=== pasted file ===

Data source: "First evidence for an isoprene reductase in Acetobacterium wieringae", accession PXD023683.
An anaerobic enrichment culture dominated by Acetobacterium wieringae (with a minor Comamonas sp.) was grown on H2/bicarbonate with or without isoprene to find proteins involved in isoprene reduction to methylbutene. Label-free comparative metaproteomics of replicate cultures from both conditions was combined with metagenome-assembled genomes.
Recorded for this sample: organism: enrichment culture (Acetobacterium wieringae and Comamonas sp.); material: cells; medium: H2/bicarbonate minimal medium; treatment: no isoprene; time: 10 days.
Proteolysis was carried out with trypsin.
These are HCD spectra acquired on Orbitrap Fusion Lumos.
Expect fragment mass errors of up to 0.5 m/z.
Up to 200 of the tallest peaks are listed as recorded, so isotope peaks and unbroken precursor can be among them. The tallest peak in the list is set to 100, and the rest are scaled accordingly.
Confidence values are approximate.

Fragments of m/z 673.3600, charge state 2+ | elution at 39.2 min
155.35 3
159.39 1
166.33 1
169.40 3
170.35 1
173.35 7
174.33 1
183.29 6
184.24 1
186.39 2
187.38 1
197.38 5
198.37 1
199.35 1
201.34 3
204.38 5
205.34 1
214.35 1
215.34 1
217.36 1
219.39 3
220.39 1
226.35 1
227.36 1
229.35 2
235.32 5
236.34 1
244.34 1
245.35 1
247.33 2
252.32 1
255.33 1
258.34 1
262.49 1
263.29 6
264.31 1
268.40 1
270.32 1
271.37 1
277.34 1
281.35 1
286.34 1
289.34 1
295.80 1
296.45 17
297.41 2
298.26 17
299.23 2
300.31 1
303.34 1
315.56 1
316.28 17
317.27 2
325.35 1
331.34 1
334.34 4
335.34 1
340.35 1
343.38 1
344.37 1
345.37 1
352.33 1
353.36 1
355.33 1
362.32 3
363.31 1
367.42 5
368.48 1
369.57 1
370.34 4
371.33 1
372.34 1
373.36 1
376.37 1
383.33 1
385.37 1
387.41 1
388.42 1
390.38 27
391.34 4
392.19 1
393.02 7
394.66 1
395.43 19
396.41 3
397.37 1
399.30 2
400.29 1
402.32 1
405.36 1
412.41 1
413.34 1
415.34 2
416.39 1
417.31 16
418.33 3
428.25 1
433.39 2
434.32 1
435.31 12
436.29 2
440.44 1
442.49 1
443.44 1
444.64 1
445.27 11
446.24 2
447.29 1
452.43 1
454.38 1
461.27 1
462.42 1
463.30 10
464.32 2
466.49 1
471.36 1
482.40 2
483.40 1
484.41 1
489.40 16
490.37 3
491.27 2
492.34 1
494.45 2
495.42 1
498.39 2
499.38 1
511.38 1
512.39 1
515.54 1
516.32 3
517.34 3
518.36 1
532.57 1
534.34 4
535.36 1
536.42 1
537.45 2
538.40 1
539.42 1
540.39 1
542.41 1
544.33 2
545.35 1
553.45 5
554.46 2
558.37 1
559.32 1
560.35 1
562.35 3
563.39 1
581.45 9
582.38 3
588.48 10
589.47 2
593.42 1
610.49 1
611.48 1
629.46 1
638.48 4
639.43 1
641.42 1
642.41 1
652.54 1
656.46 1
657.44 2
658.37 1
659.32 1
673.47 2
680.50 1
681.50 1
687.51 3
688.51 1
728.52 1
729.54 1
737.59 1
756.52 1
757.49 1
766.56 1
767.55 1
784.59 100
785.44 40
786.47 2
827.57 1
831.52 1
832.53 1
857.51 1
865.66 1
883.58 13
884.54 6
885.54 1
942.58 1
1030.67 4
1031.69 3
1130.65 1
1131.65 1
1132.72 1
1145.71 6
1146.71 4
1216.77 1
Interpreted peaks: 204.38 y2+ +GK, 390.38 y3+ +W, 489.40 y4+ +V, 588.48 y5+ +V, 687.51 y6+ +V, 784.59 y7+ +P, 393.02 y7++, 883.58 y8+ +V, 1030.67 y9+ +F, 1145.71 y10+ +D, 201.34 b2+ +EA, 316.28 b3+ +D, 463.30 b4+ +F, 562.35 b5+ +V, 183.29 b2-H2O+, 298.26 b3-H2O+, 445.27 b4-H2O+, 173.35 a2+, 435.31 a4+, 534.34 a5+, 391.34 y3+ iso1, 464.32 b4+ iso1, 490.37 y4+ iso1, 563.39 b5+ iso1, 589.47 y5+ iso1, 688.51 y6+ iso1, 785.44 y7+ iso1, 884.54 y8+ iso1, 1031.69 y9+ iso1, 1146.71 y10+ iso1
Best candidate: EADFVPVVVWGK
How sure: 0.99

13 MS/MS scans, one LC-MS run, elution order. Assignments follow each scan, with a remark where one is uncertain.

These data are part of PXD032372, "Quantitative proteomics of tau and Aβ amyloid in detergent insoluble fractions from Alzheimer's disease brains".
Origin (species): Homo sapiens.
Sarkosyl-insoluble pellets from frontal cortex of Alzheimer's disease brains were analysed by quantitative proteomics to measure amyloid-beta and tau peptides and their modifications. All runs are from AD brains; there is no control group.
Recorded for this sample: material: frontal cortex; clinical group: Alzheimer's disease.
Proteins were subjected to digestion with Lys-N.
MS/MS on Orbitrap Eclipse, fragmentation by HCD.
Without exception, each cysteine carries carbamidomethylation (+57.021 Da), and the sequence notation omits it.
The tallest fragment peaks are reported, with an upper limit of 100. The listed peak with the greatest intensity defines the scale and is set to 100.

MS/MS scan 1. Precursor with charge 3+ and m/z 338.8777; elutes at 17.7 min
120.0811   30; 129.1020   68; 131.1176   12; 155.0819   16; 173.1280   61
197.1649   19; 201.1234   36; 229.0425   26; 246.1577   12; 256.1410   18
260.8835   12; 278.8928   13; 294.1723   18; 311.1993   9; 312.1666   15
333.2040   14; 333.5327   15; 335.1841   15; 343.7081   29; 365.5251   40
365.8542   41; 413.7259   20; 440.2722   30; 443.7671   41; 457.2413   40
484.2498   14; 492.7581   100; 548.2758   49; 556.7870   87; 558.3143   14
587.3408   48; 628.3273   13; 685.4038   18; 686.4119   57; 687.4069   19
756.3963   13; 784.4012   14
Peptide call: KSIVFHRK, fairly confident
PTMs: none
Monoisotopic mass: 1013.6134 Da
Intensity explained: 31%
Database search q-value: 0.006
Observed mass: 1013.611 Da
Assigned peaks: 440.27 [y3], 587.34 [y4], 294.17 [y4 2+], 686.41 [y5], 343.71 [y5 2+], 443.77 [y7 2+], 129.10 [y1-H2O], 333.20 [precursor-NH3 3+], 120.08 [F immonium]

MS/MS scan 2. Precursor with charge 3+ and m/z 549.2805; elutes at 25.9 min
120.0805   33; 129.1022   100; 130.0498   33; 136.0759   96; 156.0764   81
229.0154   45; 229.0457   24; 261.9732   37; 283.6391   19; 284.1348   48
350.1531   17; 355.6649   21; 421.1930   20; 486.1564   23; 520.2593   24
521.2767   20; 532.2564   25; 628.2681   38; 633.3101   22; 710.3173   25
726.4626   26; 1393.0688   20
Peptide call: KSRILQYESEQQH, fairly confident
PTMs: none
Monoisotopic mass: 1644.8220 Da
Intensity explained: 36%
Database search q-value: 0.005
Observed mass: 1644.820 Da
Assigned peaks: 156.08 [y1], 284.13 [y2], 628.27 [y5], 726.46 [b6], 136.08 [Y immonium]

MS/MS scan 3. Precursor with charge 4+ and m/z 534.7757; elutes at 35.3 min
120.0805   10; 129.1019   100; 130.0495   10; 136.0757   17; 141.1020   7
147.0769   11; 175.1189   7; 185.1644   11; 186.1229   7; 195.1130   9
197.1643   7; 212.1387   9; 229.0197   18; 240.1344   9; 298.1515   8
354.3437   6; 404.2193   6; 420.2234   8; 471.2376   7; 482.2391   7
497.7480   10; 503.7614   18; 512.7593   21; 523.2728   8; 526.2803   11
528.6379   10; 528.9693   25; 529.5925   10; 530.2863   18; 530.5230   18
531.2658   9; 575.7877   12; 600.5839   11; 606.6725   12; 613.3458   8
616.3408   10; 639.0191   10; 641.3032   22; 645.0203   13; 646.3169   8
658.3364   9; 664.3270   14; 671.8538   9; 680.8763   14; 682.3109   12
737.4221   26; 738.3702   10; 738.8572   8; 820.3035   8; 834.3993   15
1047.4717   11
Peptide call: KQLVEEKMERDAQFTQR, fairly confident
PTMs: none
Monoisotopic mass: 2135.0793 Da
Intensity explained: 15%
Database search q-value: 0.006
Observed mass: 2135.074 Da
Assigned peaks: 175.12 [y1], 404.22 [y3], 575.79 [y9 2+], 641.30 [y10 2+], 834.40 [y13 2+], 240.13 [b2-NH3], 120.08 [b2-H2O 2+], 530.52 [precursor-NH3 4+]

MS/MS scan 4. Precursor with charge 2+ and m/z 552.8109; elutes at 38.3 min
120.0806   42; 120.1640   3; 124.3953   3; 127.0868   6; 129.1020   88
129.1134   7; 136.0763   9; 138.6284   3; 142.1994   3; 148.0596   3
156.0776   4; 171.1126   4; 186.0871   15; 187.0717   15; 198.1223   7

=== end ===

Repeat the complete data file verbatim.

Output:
Data source: "First evidence for an isoprene reductase in Acetobacterium wieringae", accession PXD023683.
An anaerobic enrichment culture dominated by Acetobacterium wieringae (with a minor Comamonas sp.) was grown on H2/bicarbonate with or without isoprene to find proteins involved in isoprene reduction to methylbutene. Label-free comparative metaproteomics of replicate cultures from both conditions was combined with metagenome-assembled genomes.
Recorded for this sample: organism: enrichment culture (Acetobacterium wieringae and Comamonas sp.); material: cells; medium: H2/bicarbonate minimal medium; treatment: no isoprene; time: 10 days.
Proteolysis was carried out with trypsin.
These are HCD spectra acquired on Orbitrap Fusion Lumos.
Expect fragment mass errors of up to 0.5 m/z.
Up to 200 of the tallest peaks are listed as recorded, so isotope peaks and unbroken precursor can be among them. The tallest peak in the list is set to 100, and the rest are scaled accordingly.
Confidence values are approximate.

Fragments of m/z 673.3600, charge state 2+ | elution at 39.2 min
155.35 3
159.39 1
166.33 1
169.40 3
170.35 1
173.35 7
174.33 1
183.29 6
184.24 1
186.39 2
187.38 1
197.38 5
198.37 1
199.35 1
201.34 3
204.38 5
205.34 1
214.35 1
215.34 1
217.36 1
219.39 3
220.39 1
226.35 1
227.36 1
229.35 2
235.32 5
236.34 1
244.34 1
245.35 1
247.33 2
252.32 1
255.33 1
258.34 1
262.49 1
263.29 6
264.31 1
268.40 1
270.32 1
271.37 1
277.34 1
281.35 1
286.34 1
289.34 1
295.80 1
296.45 17
297.41 2
298.26 17
299.23 2
300.31 1
303.34 1
315.56 1
316.28 17
317.27 2
325.35 1
331.34 1
334.34 4
335.34 1
340.35 1
343.38 1
344.37 1
345.37 1
352.33 1
353.36 1
355.33 1
362.32 3
363.31 1
367.42 5
368.48 1
369.57 1
370.34 4
371.33 1
372.34 1
373.36 1
376.37 1
383.33 1
385.37 1
387.41 1
388.42 1
390.38 27
391.34 4
392.19 1
393.02 7
394.66 1
395.43 19
396.41 3
397.37 1
399.30 2
400.29 1
402.32 1
405.36 1
412.41 1
413.34 1
415.34 2
416.39 1
417.31 16
418.33 3
428.25 1
433.39 2
434.32 1
435.31 12
436.29 2
440.44 1
442.49 1
443.44 1
444.64 1
445.27 11
446.24 2
447.29 1
452.43 1
454.38 1
461.27 1
462.42 1
463.30 10
464.32 2
466.49 1
471.36 1
482.40 2
483.40 1
484.41 1
489.40 16
490.37 3
491.27 2
492.34 1
494.45 2
495.42 1
498.39 2
499.38 1
511.38 1
512.39 1
515.54 1
516.32 3
517.34 3
518.36 1
532.57 1
534.34 4
535.36 1
536.42 1
537.45 2
538.40 1
539.42 1
540.39 1
542.41 1
544.33 2
545.35 1
553.45 5
554.46 2
558.37 1
559.32 1
560.35 1
562.35 3
563.39 1
581.45 9
582.38 3
588.48 10
589.47 2
593.42 1
610.49 1
611.48 1
629.46 1
638.48 4
639.43 1
641.42 1
642.41 1
652.54 1
656.46 1
657.44 2
658.37 1
659.32 1
673.47 2
680.50 1
681.50 1
687.51 3
688.51 1
728.52 1
729.54 1
737.59 1
756.52 1
757.49 1
766.56 1
767.55 1
784.59 100
785.44 40
786.47 2
827.57 1
831.52 1
832.53 1
857.51 1
865.66 1
883.58 13
884.54 6
885.54 1
942.58 1
1030.67 4
1031.69 3
1130.65 1
1131.65 1
1132.72 1
1145.71 6
1146.71 4
1216.77 1
Interpreted peaks: 204.38 y2+ +GK, 390.38 y3+ +W, 489.40 y4+ +V, 588.48 y5+ +V, 687.51 y6+ +V, 784.59 y7+ +P, 393.02 y7++, 883.58 y8+ +V, 1030.67 y9+ +F, 1145.71 y10+ +D, 201.34 b2+ +EA, 316.28 b3+ +D, 463.30 b4+ +F, 562.35 b5+ +V, 183.29 b2-H2O+, 298.26 b3-H2O+, 445.27 b4-H2O+, 173.35 a2+, 435.31 a4+, 534.34 a5+, 391.34 y3+ iso1, 464.32 b4+ iso1, 490.37 y4+ iso1, 563.39 b5+ iso1, 589.47 y5+ iso1, 688.51 y6+ iso1, 785.44 y7+ iso1, 884.54 y8+ iso1, 1031.69 y9+ iso1, 1146.71 y10+ iso1
Best candidate: EADFVPVVVWGK
How sure: 0.99

13 MS/MS scans, one LC-MS run, elution order. Assignments follow each scan, with a remark where one is uncertain.

These data are part of PXD032372, "Quantitative proteomics of tau and Aβ amyloid in detergent insoluble fractions from Alzheimer's disease brains".
Origin (species): Homo sapiens.
Sarkosyl-insoluble pellets from frontal cortex of Alzheimer's disease brains were analysed by quantitative proteomics to measure amyloid-beta and tau peptides and their modifications. All runs are from AD brains; there is no control group.
Recorded for this sample: material: frontal cortex; clinical group: Alzheimer's disease.
Proteins were subjected to digestion with Lys-N.
MS/MS on Orbitrap Eclipse, fragmentation by HCD.
Without exception, each cysteine carries carbamidomethylation (+57.021 Da), and the sequence notation omits it.
The tallest fragment peaks are reported, with an upper limit of 100. The listed peak with the greatest intensity defines the scale and is set to 100.

MS/MS scan 1. Precursor with charge 3+ and m/z 338.8777; elutes at 17.7 min
120.0811   30; 129.1020   68; 131.1176   12; 155.0819   16; 173.1280   61
197.1649   19; 201.1234   36; 229.0425   26; 246.1577   12; 256.1410   18
260.8835   12; 278.8928   13; 294.1723   18; 311.1993   9; 312.1666   15
333.2040   14; 333.5327   15; 335.1841   15; 343.7081   29; 365.5251   40
365.8542   41; 413.7259   20; 440.2722   30; 443.7671   41; 457.2413   40
484.2498   14; 492.7581   100; 548.2758   49; 556.7870   87; 558.3143   14
587.3408   48; 628.3273   13; 685.4038   18; 686.4119   57; 687.4069   19
756.3963   13; 784.4012   14
Peptide call: KSIVFHRK, fairly confident
PTMs: none
Monoisotopic mass: 1013.6134 Da
Intensity explained: 31%
Database search q-value: 0.006
Observed mass: 1013.611 Da
Assigned peaks: 440.27 [y3], 587.34 [y4], 294.17 [y4 2+], 686.41 [y5], 343.71 [y5 2+], 443.77 [y7 2+], 129.10 [y1-H2O], 333.20 [precursor-NH3 3+], 120.08 [F immonium]

MS/MS scan 2. Precursor with charge 3+ and m/z 549.2805; elutes at 25.9 min
120.0805   33; 129.1022   100; 130.0498   33; 136.0759   96; 156.0764   81
229.0154   45; 229.0457   24; 261.9732   37; 283.6391   19; 284.1348   48
350.1531   17; 355.6649   21; 421.1930   20; 486.1564   23; 520.2593   24
521.2767   20; 532.2564   25; 628.2681   38; 633.3101   22; 710.3173   25
726.4626   26; 1393.0688   20
Peptide call: KSRILQYESEQQH, fairly confident
PTMs: none
Monoisotopic mass: 1644.8220 Da
Intensity explained: 36%
Database search q-value: 0.005
Observed mass: 1644.820 Da
Assigned peaks: 156.08 [y1], 284.13 [y2], 628.27 [y5], 726.46 [b6], 136.08 [Y immonium]

MS/MS scan 3. Precursor with charge 4+ and m/z 534.7757; elutes at 35.3 min
120.0805   10; 129.1019   100; 130.0495   10; 136.0757   17; 141.1020   7
147.0769   11; 175.1189   7; 185.1644   11; 186.1229   7; 195.1130   9
197.1643   7; 212.1387   9; 229.0197   18; 240.1344   9; 298.1515   8
354.3437   6; 404.2193   6; 420.2234   8; 471.2376   7; 482.2391   7
497.7480   10; 503.7614   18; 512.7593   21; 523.2728   8; 526.2803   11
528.6379   10; 528.9693   25; 529.5925   10; 530.2863   18; 530.5230   18
531.2658   9; 575.7877   12; 600.5839   11; 606.6725   12; 613.3458   8
616.3408   10; 639.0191   10; 641.3032   22; 645.0203   13; 646.3169   8
658.3364   9; 664.3270   14; 671.8538   9; 680.8763   14; 682.3109   12
737.4221   26; 738.3702   10; 738.8572   8; 820.3035   8; 834.3993   15
1047.4717   11
Peptide call: KQLVEEKMERDAQFTQR, fairly confident
PTMs: none
Monoisotopic mass: 2135.0793 Da
Intensity explained: 15%
Database search q-value: 0.006
Observed mass: 2135.074 Da
Assigned peaks: 175.12 [y1], 404.22 [y3], 575.79 [y9 2+], 641.30 [y10 2+], 834.40 [y13 2+], 240.13 [b2-NH3], 120.08 [b2-H2O 2+], 530.52 [precursor-NH3 4+]

MS/MS scan 4. Precursor with charge 2+ and m/z 552.8109; elutes at 38.3 min
120.0806   42; 120.1640   3; 124.3953   3; 127.0868   6; 129.1020   88
129.1134   7; 136.0763   9; 138.6284   3; 142.1994   3; 148.0596   3
156.0776   4; 171.1126   4; 186.0871   15; 187.0717   15; 198.1223   7